Worth a visit on historical grounds alone, the tiny Banda islands offer one of the greatest natural harbours in Indonesia.
The historic Maulana hotel is the most well-known in region and belonged to the Alwi family with Banda’s ‘unofficial’ King Des granting his unofficial citizenship to all visitors who climbed ‘Gunung Api’. Southeast Asia Pilot co-author, Bill O’Leary, surveying here in 1990 for a luxury hotel group, climbed the volcano and was awarded his ‘citizenship papers’ by King Des.
The volcano had just erupted two years earlier and had lost all its vegetation. Its burned, blackened slopes had thousands of dead headless coconut tree trunks creating the appearance of a massive conical mud-cake with thousands of toothpicks sticking out.
120 miles from Ambon
Anchor off the capital, Banda Neira, in 28-33 metres or on the shallower bank on the Gunung Api (Fire Mountain) side at 4°31S, 129°53.498E.
Most of the harbour’s protection comes from the 1,000‑foot live volcano last erupting in 1988. This cluster of 10 volcanic islands is the famed ‘Spice Islands’. They have a long and fascinating history in relation to the centuries of European conflict over their cultivation and export of cinnamon, nutmeg and mace.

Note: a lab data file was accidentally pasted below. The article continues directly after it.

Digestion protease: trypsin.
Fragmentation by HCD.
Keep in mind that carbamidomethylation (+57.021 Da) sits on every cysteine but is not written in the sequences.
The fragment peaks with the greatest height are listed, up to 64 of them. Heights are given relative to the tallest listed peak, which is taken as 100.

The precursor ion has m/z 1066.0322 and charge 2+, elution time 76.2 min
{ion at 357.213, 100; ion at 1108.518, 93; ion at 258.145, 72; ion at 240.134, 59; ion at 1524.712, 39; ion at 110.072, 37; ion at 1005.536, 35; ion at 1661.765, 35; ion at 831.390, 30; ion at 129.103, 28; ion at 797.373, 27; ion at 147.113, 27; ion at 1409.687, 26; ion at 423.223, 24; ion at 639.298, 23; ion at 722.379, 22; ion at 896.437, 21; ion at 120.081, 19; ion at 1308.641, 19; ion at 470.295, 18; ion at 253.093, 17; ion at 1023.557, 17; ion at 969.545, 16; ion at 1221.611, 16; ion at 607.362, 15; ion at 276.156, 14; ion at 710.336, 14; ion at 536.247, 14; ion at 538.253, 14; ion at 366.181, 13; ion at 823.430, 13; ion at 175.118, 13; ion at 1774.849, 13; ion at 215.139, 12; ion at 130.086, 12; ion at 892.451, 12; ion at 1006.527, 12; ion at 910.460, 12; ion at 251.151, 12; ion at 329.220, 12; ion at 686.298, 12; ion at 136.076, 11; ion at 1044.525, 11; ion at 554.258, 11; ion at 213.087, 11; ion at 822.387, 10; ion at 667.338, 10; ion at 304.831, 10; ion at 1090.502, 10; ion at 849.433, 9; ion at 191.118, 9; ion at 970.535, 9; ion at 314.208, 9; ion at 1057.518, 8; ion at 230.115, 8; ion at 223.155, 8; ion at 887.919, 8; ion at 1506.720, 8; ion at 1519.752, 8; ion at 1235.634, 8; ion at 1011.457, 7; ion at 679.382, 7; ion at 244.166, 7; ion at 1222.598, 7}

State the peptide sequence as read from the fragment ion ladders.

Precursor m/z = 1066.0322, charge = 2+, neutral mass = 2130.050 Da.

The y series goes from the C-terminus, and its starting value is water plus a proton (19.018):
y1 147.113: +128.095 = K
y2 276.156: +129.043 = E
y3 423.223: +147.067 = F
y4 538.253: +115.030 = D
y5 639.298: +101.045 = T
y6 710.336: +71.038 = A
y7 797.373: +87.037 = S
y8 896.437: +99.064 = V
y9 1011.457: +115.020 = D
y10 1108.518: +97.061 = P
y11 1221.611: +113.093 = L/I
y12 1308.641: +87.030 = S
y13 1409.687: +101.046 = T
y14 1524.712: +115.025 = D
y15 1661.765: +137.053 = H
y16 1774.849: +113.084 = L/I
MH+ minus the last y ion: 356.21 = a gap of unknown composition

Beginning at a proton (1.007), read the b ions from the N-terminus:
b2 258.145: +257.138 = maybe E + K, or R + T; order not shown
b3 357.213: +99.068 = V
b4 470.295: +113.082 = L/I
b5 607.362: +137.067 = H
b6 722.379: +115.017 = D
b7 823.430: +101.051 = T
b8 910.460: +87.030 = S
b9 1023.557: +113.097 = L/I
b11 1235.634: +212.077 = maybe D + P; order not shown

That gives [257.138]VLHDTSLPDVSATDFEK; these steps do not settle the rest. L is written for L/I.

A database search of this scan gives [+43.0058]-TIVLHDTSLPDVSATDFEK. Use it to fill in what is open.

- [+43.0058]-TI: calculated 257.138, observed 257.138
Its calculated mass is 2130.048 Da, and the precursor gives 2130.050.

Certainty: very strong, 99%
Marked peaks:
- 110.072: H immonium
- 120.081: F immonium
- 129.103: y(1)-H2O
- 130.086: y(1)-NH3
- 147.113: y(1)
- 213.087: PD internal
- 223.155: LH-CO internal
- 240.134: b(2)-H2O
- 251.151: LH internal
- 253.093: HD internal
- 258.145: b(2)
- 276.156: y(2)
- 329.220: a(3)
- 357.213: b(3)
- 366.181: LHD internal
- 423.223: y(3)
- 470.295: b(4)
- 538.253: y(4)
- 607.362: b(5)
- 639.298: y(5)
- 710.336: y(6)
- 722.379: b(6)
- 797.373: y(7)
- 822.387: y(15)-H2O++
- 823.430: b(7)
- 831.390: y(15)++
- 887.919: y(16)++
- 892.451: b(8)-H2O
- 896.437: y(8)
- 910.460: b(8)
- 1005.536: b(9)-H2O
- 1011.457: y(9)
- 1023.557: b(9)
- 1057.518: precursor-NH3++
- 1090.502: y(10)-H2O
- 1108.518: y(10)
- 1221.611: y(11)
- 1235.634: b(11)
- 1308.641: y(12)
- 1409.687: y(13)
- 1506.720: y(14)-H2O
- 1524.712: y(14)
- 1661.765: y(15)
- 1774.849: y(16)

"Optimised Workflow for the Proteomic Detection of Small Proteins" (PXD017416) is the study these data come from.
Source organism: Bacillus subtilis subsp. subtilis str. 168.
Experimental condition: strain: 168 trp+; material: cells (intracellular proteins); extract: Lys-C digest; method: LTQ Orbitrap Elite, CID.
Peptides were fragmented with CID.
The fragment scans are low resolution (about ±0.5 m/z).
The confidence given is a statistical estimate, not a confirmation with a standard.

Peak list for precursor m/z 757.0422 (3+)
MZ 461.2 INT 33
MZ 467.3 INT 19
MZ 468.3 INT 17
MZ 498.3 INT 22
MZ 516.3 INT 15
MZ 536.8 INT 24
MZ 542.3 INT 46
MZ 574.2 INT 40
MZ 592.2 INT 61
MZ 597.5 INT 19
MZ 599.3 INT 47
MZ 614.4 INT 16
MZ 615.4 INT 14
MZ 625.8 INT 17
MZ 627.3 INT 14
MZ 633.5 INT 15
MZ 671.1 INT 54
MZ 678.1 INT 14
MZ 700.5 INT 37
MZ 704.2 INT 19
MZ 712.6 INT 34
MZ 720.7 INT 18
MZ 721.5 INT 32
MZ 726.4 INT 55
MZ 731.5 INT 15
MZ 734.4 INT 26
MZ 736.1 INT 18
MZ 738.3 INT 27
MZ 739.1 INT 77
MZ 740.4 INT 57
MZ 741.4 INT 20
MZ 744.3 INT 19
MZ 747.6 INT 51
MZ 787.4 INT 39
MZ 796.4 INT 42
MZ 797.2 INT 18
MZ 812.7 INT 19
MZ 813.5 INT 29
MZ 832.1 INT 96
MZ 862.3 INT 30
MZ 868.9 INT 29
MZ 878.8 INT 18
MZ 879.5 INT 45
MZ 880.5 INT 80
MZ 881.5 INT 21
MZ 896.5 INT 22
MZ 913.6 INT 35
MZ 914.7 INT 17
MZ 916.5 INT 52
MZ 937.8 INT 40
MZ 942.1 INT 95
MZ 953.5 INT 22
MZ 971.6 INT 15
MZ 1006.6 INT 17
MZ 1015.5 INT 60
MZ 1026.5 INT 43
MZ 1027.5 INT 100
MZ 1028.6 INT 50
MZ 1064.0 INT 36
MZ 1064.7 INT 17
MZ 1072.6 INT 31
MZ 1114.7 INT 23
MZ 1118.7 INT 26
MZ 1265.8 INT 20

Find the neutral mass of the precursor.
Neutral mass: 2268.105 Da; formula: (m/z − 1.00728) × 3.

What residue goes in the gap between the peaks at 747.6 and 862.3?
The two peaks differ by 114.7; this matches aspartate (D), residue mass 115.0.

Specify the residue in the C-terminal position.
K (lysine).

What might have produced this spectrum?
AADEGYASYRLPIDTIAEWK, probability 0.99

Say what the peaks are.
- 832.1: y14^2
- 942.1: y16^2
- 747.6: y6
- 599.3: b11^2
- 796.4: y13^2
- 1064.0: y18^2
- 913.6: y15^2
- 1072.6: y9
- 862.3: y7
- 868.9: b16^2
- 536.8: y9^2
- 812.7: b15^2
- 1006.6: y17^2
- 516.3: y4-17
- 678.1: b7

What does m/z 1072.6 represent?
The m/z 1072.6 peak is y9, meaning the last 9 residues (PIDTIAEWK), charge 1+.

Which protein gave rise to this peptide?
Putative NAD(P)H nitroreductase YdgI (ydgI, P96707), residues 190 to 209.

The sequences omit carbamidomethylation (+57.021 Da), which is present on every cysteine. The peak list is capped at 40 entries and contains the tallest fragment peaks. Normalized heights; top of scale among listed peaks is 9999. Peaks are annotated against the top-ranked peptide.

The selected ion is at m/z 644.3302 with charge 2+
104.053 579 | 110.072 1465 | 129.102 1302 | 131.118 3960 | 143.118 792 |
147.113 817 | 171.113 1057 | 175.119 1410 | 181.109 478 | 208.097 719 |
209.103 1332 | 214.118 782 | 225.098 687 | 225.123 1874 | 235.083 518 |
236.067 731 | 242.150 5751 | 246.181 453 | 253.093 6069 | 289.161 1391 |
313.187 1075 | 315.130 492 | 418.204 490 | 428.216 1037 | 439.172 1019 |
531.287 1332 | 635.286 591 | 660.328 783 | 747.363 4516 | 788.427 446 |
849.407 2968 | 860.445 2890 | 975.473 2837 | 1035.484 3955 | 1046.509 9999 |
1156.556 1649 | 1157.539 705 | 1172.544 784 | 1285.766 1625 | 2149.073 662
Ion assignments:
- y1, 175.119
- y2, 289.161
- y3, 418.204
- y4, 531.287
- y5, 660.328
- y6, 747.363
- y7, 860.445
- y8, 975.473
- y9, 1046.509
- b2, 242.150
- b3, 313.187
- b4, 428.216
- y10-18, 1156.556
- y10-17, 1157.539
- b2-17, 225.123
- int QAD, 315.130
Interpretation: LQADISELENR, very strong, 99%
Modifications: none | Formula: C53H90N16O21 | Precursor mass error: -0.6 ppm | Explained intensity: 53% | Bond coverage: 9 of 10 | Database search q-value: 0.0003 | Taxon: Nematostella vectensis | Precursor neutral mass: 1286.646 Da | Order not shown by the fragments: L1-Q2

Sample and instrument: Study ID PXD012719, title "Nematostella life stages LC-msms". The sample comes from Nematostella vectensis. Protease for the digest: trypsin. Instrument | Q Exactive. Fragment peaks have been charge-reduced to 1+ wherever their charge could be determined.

At Banda Neira, south before the village, is a long revetment wall and wharf with deep access available to tie alongside at the famous Maulana hotel, or even stern-to with anchor in 18-24 metres on the slope.
Ashore on the main island town are forts and historical architecture, small hotels and, for the history buffs, an eclectic and fascinating museum. Hire a bicycle rickshaw to get taken around to see all these amazing sites. The island has a small airport with semi-regular flights back to Ambon. This is the historic jewel of the Banda Sea and once visited − it’s never forgotten.
While every effort has been made to ensure that the information contained in this book is accurate, the charts of anchorages are based on personal experience and satellite imagery and are intended as a guide only. They should not be used for navigation. Please refer to Official Hydrographic Charts of the respective countries.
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